Russian troops have withdrawn from Snake Island in the Black Sea after repeated assaults by Ukrainian forces, a move that is a setback for Moscow’s forces and possibly undermines their control over vital shipping lanes.
The retreat came after sustained Ukrainian attacks — including with powerful, newly arrived Western weapons — made it impossible for Russian forces to hold the island, a small speck of land 20 miles off the coast of Odesa that has played an outsized role throughout the war.
Coming only a week after the Kremlin bragged about repelling a Ukrainian attempt to retake the island, the Russian withdrawal appeared to be another instance of Moscow’s scaling down its military ambitions in the face of Ukrainian resistance.
Both the Russians and Ukrainians confirmed the retreat on Thursday, with the Ukrainians saying it had come after a military campaign that kicked off more than a week ago, repeatedly targeting the island and Russian efforts to resupply the garrison there with missile and artillery fire.
The last Russian soldiers on the island, which is called Zmiinyi in Ukrainian, were reported fleeing overnight on two speedboats, according to the Ukrainian military’s southern command.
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“There are no more Russians on Zmiinyi,” said Andrii Yermak, the head of the presidential office of Ukraine. “The Armed Forces conducted an excellent operation.”
The Russian defense ministry, in a statement, sought to cast the retreat as “a gesture of goodwill” that would “not allow Kyiv to speculate on the impending food crisis,” since control of the island is vital to securing the shipping lanes in the northwestern corner of the Black Sea. Russia’s de facto naval blockade has prevented Ukraine from exporting most of its prewar average monthly supply of five million tons of grain.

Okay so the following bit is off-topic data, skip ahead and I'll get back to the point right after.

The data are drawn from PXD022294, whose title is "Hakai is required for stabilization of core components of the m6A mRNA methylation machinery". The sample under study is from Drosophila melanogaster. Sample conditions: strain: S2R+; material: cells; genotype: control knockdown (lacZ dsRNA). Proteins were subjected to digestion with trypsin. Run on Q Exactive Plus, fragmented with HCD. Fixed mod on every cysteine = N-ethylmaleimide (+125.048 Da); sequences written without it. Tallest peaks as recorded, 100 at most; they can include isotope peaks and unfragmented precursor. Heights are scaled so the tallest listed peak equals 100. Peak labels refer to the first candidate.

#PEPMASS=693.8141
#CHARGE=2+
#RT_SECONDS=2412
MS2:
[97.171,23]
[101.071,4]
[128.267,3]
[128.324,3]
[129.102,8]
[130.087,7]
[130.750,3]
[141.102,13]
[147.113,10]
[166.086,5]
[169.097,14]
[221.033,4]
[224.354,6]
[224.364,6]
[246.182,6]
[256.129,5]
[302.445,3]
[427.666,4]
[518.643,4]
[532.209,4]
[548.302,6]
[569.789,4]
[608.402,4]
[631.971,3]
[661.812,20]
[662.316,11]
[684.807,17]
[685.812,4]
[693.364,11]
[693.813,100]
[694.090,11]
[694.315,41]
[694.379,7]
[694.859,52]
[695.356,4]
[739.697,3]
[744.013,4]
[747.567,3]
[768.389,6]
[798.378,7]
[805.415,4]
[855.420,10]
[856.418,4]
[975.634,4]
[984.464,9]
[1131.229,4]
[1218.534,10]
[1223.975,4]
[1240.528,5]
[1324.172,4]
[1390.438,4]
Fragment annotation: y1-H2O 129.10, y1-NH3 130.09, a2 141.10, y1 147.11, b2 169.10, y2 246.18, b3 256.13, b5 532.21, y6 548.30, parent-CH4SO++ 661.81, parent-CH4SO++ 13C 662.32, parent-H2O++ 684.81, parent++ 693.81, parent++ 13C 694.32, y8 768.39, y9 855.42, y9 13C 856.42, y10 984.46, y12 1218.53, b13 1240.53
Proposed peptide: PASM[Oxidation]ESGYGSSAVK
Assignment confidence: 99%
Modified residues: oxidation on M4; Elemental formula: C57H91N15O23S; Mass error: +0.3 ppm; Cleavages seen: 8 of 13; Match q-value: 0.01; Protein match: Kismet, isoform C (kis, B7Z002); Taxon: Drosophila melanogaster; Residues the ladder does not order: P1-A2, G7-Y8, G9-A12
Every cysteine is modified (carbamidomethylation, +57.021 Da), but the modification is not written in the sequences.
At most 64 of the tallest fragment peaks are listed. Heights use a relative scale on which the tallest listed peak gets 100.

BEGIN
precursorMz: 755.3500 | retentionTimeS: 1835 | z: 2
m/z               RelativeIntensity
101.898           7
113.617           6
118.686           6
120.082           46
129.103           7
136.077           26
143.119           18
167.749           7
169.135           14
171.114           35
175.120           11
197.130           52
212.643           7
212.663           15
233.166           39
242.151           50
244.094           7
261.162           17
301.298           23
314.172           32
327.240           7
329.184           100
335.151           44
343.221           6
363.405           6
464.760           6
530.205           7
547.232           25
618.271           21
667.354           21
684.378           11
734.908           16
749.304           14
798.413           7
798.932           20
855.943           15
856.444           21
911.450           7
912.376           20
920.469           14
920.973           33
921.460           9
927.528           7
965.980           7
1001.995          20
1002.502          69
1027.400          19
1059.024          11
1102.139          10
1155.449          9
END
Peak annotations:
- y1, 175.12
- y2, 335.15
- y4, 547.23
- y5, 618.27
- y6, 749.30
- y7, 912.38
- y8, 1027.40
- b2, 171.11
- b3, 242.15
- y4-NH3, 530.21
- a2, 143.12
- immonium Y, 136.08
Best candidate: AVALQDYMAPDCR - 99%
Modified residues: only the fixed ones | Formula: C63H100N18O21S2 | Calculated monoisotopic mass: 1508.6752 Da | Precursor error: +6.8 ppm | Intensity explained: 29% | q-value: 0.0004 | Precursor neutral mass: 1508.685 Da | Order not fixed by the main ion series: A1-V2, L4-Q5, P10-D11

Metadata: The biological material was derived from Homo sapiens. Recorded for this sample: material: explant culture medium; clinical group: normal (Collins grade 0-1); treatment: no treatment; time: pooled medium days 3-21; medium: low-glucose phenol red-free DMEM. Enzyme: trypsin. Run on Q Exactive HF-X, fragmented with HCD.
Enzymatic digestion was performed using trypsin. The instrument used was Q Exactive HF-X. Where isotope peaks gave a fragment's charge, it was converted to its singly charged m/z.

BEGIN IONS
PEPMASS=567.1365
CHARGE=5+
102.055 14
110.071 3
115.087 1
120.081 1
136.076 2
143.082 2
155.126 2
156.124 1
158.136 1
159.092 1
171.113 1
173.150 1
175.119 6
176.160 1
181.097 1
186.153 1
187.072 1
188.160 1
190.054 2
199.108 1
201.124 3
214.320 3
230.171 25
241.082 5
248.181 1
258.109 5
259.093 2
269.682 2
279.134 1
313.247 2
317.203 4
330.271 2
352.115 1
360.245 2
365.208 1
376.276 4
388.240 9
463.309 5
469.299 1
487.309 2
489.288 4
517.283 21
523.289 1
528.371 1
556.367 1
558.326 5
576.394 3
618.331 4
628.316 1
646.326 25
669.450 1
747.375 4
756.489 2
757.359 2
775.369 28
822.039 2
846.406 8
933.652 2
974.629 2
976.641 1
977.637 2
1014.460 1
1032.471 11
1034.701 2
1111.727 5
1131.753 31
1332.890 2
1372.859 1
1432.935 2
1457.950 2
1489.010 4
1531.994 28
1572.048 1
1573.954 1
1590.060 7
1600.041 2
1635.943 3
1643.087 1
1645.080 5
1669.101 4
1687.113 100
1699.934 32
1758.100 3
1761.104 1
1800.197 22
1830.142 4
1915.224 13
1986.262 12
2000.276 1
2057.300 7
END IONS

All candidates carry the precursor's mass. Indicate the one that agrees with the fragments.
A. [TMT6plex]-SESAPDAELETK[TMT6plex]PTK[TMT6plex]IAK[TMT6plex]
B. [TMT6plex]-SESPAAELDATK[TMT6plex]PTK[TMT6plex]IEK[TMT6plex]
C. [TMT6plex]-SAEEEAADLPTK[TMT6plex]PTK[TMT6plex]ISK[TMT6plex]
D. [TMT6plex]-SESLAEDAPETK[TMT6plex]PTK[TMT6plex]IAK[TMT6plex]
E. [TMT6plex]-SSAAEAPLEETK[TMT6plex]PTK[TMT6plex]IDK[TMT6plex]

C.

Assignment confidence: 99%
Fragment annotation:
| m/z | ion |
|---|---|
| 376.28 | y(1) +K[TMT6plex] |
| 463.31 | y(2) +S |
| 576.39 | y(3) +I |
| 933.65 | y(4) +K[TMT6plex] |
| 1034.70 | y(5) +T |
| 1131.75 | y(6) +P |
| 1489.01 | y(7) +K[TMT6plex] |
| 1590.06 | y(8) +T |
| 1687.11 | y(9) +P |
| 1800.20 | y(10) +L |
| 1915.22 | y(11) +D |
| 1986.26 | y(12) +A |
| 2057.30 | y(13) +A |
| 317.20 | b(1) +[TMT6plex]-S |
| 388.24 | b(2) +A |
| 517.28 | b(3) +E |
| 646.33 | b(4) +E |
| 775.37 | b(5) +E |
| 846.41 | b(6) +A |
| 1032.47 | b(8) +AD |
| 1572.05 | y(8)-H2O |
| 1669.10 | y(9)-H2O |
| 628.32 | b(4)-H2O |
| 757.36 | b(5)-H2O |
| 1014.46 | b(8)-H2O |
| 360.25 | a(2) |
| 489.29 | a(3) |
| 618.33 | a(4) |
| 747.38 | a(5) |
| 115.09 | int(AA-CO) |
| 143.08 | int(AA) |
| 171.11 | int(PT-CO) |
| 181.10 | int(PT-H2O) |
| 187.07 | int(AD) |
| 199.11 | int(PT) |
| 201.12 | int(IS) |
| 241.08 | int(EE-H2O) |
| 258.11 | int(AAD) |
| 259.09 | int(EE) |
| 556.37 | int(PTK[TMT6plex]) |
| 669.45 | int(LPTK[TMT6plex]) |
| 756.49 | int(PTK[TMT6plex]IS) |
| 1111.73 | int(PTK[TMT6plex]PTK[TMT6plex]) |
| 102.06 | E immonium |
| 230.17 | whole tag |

And despite the Russian statement, there was no indication that the Kremlin was prepared to allow safe passage of Ukrainian vessels leaving the port of Odesa.
Natalia Humeniuk, a spokeswoman for the Ukrainian military’s southern command, said on Tuesday that Ukraine had destroyed three anti-aircraft missile systems recently installed on the island. She said the most recent attack had left the radar station inoperable, making it impossible to provide assistance to the Russian troops on the island.
The fortress island was a target for the Russians since the first day of the invasion, when Russia’s Black Sea flagship, the Moskva, arrived to order the surrender of the soldiers manning the tiny Ukrainian outpost. The soldiers’ salty refusal became a rallying cry for the nation.
The sinking of the Moskva in April, one of Ukraine’s most widely celebrated victories of the war, heightened the importance of the island to both Ukraine and Russia.
Russia moved to bring powerful surface-to-air missile systems to the island to support its ground forces. The Russian Navy also started operating further from the Ukrainian coast, out of range of land-based anti-ship missiles.
But the danger for Russian ships increased as more powerful Western anti-ship systems began arriving in late May. Around June 20, Ukrainian forces launched their renewed assault on the island, striking a Russian tugboat as it was on a mission to deliver weapons and personnel to the island.
The Ukrainians “almost certainly” used newly delivered Harpoon missiles in the attack, according to the British military, which said it was their first demonstrated use.
But the fight for the island continued. Satellite images released over the past week showed the results as seen from space — new large scars dotting the 46 acres of rock and grass rising from the sea.
On Thursday morning, in the final assault reported by the Ukrainian military, it said it had used missiles and artillery to knock out yet another Russian antimissile system. “Snake Island is covered in fire, explosions are heard,” the Ukrainian command said.
The last Russians there were seen boarding two boats and speeding away. But given its vulnerability, it was unclear whether the Ukrainians would try to restore their own garrison on Snake Island.